Good tools bring creativity to fruition
Creating a sculpture with axe and chisel from a trunk is surely one of the most intense experiences that woodcraft has to offer. Not only the creative act itself, but intimate contact with this unique natural material, exploring its organically grown structure, and the unforgettable odour of freshly cut wood all make sculpture a unique experience.
In this creative process, the tool must be the extension of the artist’s own arm. Over a period of time, a heartfelt relationship develops between the sculptor and the tool. When the tool lies comfortably in the hand, when the balance is right, when there is long-lasting sharpness, then mind and body work together creatively. The sculptor’s trust in "his" tool brings creativity to fruition.
Orgin of our sculpting tools
Owing to their complex form and the combined requirements of long-lasting sharpness and lightness of weight, the manufacture of gouges is one of the most difficult challenges of blacksmithing. Today, the Swiss "Pfeil®" brand, with a wide range of products presenting the main part of our offering, is regarded as the leading manufacturer. These are the proven standard tools for sculptors and wood carvers - developed through intensive exchange with professionals and with a consistantly high level of quality.
We also offer hand-forged Japanese gouges with two-layer blades, having a long edge life and excellent sharpness. These are stronger and shorter than European gouges and, thanks to their head hoop, well suited for hammering.
Our Chinese cutting tools, which we obtain from traditional small blacksmith workshops, are unique in Europe. They are distinguished not only by their favourable price, but also by their good steel quality and the conical shape of their blades - particularly advantageous for deep reliefs, cut-outs and under-cuts.
The tools from Sweden, a country where four-year-olds are already engaged in wood carving, are especially convincing in terms of their fine profiling and ergonomic grips.
Gouges are the classical sculptor’s tools. Their curvature is described by sweep numbers (from 2 = very flat to 11 = very strongly curved). We recommend, for example, the basic assortment of the 8-part "Pfeil" set (No. 700896).
These have a cutting edge ground obliquely or at a right angle. By contrast with normal wood working chisels, they are sharpened on both sides. Due to their versatility for use with edges, contours, peripheries, surfaces and inscriptions, they are a must in every basic set.
These have a V-shaped cross-section and are used for cutting sharp-edged grooves, outlining patterns, and carving letters.
Curved or cropped tools are advantageous for elaborating concave surfaces, recesses or relief backgrounds. The narrower the work situation, the greater the tools cropping required.
Besides these basic types, there are also a number of special tools forms, with which one can add on considerably to the basic assortment according to project.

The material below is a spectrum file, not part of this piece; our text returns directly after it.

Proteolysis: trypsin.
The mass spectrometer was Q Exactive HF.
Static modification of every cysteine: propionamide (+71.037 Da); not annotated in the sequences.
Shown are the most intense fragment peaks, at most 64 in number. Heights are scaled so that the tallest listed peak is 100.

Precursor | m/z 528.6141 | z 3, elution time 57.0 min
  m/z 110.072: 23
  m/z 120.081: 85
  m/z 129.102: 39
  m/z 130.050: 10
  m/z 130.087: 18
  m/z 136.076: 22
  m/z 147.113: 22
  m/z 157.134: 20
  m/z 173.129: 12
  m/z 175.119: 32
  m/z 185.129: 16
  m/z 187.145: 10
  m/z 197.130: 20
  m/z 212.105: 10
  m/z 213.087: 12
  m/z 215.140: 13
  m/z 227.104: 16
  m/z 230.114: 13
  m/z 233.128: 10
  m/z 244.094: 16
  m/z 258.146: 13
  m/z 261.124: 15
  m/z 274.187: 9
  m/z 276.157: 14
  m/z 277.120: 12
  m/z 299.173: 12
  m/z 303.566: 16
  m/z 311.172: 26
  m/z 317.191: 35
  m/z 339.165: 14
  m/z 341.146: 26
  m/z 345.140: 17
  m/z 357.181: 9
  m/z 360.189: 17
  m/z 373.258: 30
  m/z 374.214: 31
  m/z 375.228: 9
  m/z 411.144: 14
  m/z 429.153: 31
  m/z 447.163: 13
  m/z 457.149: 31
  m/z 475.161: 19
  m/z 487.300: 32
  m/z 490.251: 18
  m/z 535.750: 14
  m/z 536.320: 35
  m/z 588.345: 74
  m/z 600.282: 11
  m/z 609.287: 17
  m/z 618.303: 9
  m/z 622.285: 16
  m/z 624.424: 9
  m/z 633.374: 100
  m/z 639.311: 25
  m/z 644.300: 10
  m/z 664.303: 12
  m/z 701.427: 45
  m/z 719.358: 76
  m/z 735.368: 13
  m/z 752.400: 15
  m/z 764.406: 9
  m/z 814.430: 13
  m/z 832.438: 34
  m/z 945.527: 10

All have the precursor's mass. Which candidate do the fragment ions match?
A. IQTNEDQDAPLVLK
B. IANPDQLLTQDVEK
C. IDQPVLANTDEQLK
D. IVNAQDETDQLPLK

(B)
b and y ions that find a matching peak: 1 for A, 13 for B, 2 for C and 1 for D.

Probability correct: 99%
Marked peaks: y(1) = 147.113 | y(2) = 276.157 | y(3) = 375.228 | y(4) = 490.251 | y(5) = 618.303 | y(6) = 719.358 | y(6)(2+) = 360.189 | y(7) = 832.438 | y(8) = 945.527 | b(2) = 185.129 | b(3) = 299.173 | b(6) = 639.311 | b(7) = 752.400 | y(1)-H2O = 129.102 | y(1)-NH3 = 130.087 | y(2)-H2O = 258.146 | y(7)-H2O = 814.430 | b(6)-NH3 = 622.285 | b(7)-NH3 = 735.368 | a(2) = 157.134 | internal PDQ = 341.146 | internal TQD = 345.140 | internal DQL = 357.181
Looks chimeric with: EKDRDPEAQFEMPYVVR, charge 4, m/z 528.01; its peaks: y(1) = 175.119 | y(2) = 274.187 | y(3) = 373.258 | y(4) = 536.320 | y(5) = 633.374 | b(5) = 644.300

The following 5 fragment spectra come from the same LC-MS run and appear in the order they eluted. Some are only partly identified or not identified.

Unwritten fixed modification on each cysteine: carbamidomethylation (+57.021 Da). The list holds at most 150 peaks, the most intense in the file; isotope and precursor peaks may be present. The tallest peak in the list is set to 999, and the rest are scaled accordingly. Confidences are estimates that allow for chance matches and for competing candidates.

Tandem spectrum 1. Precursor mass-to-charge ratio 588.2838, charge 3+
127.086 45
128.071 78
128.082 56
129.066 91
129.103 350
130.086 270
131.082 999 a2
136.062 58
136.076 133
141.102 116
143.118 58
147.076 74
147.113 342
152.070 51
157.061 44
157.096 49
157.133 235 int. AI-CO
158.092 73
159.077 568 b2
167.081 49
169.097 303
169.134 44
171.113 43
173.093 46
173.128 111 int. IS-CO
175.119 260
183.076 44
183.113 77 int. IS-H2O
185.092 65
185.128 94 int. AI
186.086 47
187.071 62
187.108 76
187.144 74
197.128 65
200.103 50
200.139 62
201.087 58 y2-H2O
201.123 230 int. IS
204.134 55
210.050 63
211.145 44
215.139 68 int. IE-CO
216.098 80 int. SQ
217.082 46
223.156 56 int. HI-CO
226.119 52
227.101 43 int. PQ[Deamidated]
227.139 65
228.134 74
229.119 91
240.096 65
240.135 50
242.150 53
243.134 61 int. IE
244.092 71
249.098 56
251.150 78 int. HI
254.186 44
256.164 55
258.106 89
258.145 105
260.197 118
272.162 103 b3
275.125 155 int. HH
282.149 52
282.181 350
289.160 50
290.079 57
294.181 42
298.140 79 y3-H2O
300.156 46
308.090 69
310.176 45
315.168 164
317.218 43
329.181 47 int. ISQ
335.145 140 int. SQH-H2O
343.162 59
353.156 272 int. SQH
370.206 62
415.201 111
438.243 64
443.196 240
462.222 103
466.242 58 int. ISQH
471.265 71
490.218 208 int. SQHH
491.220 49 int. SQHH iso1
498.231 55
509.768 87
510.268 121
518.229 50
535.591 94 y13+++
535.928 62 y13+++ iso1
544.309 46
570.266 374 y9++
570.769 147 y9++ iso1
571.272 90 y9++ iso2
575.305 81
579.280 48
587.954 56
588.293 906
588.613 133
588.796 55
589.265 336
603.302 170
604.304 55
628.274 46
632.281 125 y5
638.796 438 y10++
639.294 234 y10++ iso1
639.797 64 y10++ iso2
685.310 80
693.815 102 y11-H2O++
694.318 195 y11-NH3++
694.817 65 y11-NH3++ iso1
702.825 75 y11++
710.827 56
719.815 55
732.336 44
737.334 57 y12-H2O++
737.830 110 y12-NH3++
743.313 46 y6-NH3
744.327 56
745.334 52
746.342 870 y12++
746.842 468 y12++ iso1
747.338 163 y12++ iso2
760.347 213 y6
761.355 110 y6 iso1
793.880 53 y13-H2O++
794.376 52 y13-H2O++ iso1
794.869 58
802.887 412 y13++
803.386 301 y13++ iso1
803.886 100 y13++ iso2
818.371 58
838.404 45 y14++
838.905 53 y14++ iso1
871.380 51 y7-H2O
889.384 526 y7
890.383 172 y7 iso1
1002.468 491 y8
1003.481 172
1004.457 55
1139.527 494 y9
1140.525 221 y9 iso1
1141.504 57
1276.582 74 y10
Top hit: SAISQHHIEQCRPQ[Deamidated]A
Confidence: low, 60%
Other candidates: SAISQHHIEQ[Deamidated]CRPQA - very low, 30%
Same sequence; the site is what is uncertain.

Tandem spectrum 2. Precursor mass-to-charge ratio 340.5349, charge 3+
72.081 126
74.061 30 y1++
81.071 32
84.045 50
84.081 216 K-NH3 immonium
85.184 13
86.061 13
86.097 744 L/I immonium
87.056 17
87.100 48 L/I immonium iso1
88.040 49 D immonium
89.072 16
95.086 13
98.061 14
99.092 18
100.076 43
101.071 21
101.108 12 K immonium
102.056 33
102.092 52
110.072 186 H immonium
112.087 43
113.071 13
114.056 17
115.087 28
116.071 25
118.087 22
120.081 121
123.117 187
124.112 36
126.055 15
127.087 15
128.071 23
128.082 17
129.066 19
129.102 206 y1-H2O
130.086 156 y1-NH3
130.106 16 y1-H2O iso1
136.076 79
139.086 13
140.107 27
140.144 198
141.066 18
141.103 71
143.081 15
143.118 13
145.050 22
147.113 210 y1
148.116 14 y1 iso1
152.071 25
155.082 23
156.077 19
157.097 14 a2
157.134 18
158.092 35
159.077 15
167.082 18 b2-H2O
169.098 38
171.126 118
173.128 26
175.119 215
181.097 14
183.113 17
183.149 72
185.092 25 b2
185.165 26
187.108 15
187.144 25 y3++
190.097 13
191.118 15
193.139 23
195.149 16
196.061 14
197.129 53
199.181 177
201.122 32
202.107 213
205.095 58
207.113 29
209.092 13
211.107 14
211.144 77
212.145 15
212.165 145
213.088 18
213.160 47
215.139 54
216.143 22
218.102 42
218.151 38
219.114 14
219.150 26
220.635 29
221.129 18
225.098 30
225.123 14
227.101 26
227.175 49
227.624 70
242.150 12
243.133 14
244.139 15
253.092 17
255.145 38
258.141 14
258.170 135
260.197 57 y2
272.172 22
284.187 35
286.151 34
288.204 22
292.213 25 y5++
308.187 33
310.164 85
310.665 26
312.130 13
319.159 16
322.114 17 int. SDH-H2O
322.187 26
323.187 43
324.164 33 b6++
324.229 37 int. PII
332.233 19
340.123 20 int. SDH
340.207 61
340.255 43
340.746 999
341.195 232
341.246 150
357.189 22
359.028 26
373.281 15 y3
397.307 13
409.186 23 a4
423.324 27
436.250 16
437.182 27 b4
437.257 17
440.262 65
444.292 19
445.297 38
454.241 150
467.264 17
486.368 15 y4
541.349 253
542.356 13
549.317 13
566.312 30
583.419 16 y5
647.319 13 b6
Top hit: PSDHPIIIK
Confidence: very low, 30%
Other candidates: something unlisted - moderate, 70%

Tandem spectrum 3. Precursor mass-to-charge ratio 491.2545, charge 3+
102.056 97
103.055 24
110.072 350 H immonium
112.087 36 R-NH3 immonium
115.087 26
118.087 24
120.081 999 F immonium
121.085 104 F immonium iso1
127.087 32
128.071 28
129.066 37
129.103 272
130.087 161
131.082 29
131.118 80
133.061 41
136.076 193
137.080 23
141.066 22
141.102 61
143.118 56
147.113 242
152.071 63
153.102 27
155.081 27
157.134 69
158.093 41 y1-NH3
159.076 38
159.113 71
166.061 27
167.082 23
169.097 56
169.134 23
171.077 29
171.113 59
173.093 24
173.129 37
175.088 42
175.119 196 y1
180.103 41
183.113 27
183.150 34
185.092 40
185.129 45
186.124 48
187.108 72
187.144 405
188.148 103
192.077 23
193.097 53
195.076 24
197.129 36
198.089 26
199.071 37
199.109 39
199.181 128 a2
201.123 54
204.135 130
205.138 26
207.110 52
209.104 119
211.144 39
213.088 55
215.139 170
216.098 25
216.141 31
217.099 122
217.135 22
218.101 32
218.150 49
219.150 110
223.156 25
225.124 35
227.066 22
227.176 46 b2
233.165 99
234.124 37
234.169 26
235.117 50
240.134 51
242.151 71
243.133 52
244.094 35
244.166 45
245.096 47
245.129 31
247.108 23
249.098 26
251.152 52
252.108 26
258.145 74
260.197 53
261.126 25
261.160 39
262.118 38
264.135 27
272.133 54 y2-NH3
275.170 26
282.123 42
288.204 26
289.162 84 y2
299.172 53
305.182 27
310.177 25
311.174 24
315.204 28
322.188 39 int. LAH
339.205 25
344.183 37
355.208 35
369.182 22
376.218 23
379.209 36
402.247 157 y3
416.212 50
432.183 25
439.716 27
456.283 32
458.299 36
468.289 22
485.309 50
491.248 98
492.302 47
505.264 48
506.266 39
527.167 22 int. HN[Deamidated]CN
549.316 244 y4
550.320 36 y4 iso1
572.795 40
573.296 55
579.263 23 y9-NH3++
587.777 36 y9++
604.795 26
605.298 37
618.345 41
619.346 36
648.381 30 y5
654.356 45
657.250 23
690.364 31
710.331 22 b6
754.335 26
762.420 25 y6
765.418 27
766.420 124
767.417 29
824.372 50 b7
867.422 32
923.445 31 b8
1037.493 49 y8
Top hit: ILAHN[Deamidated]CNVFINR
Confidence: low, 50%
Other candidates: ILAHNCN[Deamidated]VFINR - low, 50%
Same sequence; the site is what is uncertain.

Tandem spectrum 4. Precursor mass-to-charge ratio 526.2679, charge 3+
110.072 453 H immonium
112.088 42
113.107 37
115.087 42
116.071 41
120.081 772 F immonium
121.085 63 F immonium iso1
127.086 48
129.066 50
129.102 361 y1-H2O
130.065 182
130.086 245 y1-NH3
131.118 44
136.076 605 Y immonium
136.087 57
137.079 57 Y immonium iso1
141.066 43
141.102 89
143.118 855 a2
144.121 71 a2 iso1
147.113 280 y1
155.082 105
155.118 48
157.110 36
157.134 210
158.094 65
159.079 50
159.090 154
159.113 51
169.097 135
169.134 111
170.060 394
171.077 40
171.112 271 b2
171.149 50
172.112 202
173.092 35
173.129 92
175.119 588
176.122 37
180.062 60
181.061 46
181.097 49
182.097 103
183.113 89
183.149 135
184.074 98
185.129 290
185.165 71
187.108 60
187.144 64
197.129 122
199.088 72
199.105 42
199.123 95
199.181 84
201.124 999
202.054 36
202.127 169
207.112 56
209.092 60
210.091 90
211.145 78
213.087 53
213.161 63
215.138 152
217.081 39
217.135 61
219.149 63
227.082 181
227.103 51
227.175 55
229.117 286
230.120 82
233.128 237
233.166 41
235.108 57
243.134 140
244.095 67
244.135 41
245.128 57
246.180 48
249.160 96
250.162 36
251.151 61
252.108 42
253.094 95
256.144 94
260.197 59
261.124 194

Sharpening on rapidly rotating grinding or polishing wheels is in fact in widespread use - nevertheless, we recommend the traditional method of sharpening on water stones or on the Tormek wet grinding machine. This gives longer edge life, as the cutting edges are not heated, and ensures a more exact cutting edge geometry without rounding off the bevels.
You will find additional information on the sharpening of sculptors’ tools in our Sharpening Primer.
Expert tips on the use of sculpting tools
- Use a lager-sized gauge with mallet for the crude composition of sculputures or reliefs.
- To make things easier, imagine the geometrical shape underneath the surface, e.g. the eye as a ball, the neck as a cylinder, etc.
- Always work your way from the highest point (e.g. the nose) to the back. This gives you the opportunity of making corrections if necessary by moving the form slightly backwards.
- Define your reference points (e.g. centre of the head, tip of the nose, elbow, etc.) These should be best marked with a cross.
- Try to work evenly on every part of the object in order to retain a well-balanced overall picture.
- Always make sure to fasten your workpiece properly (e.g. with the help of carver’s screw) in order to avoid injuries and any disturbances of the working process.
Which tools are recommended for beginners?
For sculpting figures:
- Allongee Gouge, sweep 7, blade width 50 mm (for rough material removal and large workpieces)
- Sweep 3, blade width 35 / 40 mm (clean-up)
- Sweep 7, blade width 35 / 40 mm (clean-up)
- Sweep 11, blade width 15 / 18 mm (clean-up)
These tools are also used for our "Sculpting Figures" workshop.
For relief work:
For hollowing out troughs or bowls:
How do I select a gouge?
There are three criteria:
- the sweep
- the blade width (measured perpendicular to the blade (also with 1S)
- the longitudinal form of the blade
What do I do if I have a gouge but am not satisfied with my choice?
First, decide which of the three criteria are fine and don't need to be corrected. If, for example, the sweep is fine but the blade is not wide enough, stick with the sweep number but choose a wider blade. If both the sweep and the blade width are fine, but you cannot get the cut you need with a straight gouge, choose the short-bent version for shallow recesses and the long-bent version for deep ones.
Working on surfaces with different sweeps results in different surface structures, which means they can also be used to produce variations in design. The larger the sweep, the more noticeable the structure.